Trademark owners have a monopoly over the use of their registered mark insofar as they can prevent third parties from using equal or similar signs on the market for the same or related products and services. However, in order to benefit from trademark rights, the owner must meet certain requirements, one of which is to use the mark with regard to the products or services for which it was registered.


Requirement of use

The main purpose of the requirement of use is to prevent abusive registrations. The market can be extremely competitive and there are many situations wherein an entity files a trademark solely to prevent a competitor from obtaining the registration, even if it is not within the applicant's business plan to use the trademark for the products for which it was initially registered.

Further, the requirement of use avoids the so-called ‘trademark graveyard'. It also permits other players in the market to freely claim exclusive rights so that a mark may be properly used.


What is considered non-use?

Trademark laws across the world are largely harmonised thanks to efforts by international and regional organisations, particularly, WIPO, the EUIPO, the African Regional Intellectual Property Organisation (ARIPO) and the African Intellectual Property Organisation.

In light of this, trademark rights:

  • confer the registered owner the use of the trademark exactly as it was registered in association to the goods or services for which the trademark is registered;
  • entitle the registered owner to obtain relief for infringement, provided that the registered mark has reputation in the relevant jurisdiction;
  • prohibit others from using or obtaining the registration of an identical mark; and
  • determine that there will be no registration for the same or confusingly similar mark, not only for the same goods or services.

However, there are rules surrounding trademark rights to which a rights holder must adhere, such as use of a mark. It will be considered non-use if:

  • the mark is used for products or services that differ from the ones for which the trademark was registered;
  • the mark is used with a sign that differs substantially from the one registered (the use of different colours could be considered non-use in some jurisdictions);
  • the mark is used in other jurisdictions; or
  • the mark is not used in the market.

The Banjul Protocol governs trademark registration in 10 ARIPO member states (at the time of writing): Botswana, eSwatini, Lesotho, Liberia, Malawi, Namibia, Sao Tome and Principe, Tanzania, Uganda and Zimbabwe. From 15 August 2020, Mozambique will be included in ARIPO applications.

Section 8 of the Banjul Protocol determines the effects of trademark registration and states that: “The registration of a mark by the Office shall have the same effect in each designated State, with respect to rights conferred by the mark, as if it was filed and registered under the national laws of each such State.”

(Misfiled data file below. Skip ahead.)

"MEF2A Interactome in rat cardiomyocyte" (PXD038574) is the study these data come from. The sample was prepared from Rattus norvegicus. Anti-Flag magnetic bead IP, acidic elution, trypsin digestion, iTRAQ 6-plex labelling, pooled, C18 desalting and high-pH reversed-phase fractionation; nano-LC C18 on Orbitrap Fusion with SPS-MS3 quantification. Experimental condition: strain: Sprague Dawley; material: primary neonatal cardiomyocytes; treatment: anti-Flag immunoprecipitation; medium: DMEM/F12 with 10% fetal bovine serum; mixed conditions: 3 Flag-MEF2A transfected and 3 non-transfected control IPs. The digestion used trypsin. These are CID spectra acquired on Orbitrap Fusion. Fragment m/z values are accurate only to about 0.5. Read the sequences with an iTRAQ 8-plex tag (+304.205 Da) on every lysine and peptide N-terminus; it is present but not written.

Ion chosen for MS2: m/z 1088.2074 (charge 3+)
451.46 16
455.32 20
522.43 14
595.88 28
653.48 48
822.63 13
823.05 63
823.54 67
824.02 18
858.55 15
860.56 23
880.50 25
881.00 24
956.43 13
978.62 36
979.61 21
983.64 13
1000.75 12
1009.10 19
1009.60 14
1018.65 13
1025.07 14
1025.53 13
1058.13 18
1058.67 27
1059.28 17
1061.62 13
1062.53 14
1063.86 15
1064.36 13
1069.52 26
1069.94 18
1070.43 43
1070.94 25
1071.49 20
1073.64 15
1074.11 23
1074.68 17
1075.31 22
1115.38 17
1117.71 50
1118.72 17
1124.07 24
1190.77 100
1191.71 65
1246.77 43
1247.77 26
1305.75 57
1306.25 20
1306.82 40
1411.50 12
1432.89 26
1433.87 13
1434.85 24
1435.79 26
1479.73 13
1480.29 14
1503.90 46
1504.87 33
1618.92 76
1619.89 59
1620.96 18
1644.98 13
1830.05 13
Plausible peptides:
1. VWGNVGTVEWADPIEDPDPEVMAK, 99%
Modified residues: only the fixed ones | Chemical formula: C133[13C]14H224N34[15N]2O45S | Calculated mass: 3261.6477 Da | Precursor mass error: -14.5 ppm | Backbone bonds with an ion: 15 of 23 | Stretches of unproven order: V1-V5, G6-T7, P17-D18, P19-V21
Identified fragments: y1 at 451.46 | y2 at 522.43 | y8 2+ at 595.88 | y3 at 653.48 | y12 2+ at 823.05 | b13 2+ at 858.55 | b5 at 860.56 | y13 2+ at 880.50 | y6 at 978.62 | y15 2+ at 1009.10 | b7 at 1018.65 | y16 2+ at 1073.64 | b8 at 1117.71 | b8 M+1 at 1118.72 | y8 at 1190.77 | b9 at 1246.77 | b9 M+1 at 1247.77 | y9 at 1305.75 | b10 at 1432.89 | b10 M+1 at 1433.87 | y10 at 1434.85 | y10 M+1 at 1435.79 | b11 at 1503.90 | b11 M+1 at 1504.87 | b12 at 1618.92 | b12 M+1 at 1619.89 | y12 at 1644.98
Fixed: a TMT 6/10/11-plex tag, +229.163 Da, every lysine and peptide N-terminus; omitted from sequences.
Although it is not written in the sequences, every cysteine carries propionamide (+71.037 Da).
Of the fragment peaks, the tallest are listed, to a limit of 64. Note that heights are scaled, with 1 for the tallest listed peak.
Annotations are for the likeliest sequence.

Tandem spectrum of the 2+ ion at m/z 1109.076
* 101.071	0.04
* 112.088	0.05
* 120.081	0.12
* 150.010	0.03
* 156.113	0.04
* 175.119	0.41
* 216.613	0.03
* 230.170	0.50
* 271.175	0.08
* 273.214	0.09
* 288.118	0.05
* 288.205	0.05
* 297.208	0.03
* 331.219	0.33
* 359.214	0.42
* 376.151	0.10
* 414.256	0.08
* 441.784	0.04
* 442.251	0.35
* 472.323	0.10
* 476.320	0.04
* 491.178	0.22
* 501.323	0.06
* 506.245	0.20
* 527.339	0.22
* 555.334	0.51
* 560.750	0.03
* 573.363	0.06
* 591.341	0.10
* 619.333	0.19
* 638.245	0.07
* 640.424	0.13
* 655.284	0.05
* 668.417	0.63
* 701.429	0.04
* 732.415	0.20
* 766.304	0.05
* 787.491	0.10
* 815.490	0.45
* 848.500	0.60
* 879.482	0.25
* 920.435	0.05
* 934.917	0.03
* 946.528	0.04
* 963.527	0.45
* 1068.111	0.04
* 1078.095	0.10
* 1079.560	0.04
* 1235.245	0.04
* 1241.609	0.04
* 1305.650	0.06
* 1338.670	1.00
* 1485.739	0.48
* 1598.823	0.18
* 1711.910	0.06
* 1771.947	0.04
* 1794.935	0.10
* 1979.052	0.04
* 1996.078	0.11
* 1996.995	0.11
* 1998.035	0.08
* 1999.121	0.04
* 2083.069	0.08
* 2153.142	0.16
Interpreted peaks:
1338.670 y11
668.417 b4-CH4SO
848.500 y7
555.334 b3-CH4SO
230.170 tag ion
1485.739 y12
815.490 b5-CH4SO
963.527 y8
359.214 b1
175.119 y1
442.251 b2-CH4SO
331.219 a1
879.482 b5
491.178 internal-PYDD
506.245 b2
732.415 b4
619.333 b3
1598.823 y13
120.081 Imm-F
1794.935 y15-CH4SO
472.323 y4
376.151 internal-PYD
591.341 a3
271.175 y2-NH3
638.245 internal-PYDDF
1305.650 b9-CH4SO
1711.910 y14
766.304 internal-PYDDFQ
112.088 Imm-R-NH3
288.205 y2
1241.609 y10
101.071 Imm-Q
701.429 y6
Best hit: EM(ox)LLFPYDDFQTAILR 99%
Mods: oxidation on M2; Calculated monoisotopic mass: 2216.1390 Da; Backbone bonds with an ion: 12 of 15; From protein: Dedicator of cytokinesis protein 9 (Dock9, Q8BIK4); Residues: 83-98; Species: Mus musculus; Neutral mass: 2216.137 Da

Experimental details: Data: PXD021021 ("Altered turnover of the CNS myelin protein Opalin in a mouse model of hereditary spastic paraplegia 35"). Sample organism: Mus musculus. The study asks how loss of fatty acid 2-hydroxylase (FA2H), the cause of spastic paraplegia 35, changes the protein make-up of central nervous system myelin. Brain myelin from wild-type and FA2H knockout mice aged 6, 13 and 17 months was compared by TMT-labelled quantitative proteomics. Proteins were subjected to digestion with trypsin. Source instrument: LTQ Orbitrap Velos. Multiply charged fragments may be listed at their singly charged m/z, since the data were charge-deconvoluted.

The Banjul Protocol clearly stipulates that the rights conferred are determined by the national laws of each designated state and for this reason, ARIPO acts solely as a receiving office and all substantive matters with regard to trademarks (eg, the requirement of use) are each state's responsibility. This means that cancellation based on non-use will follow individual state rules.


Consequences of non-use

Jurisdictions can adopt mechanisms to prevent the non-use of a mark.

For example, legislation under the Banjul Protocol provides the possibility of requesting the cancellation of a trademark based on non-use.

In Botswana, a mark can be subject to cancellation after three years of consecutive non-use, which an interested party may request to the trademark office. Within the same period and before the relevant office, the same legal framework applies in Eswatini, Lesotho, Liberia, Tanzania and Uganda. Meanwhile, Malawi, Namibia, Sao Tome and Principe and Zimbabwe require five years' consecutive non-use in order to request a cancellation.

As for Mozambique, applicants must submit a declaration of intention of use (DIU) every five years, except on the year of renewal. Only in the situation where a DIU is not filed can a third party challenge the use of a trademark in this jurisdiction.

Despite being a source of revenue for the trademark office, the legal framework of the DIU is extremely challenging for third parties that intend to act against abusive registrations, particularly in situations where the trademark is not being used by the owner. Cape Verde is the only other country in Africa that applies the same legal framework.

Originally published by Inventa International, September 2020

The content of this article is intended to provide a general guide to the subject matter. Specialist advice should be sought about your specific circumstances.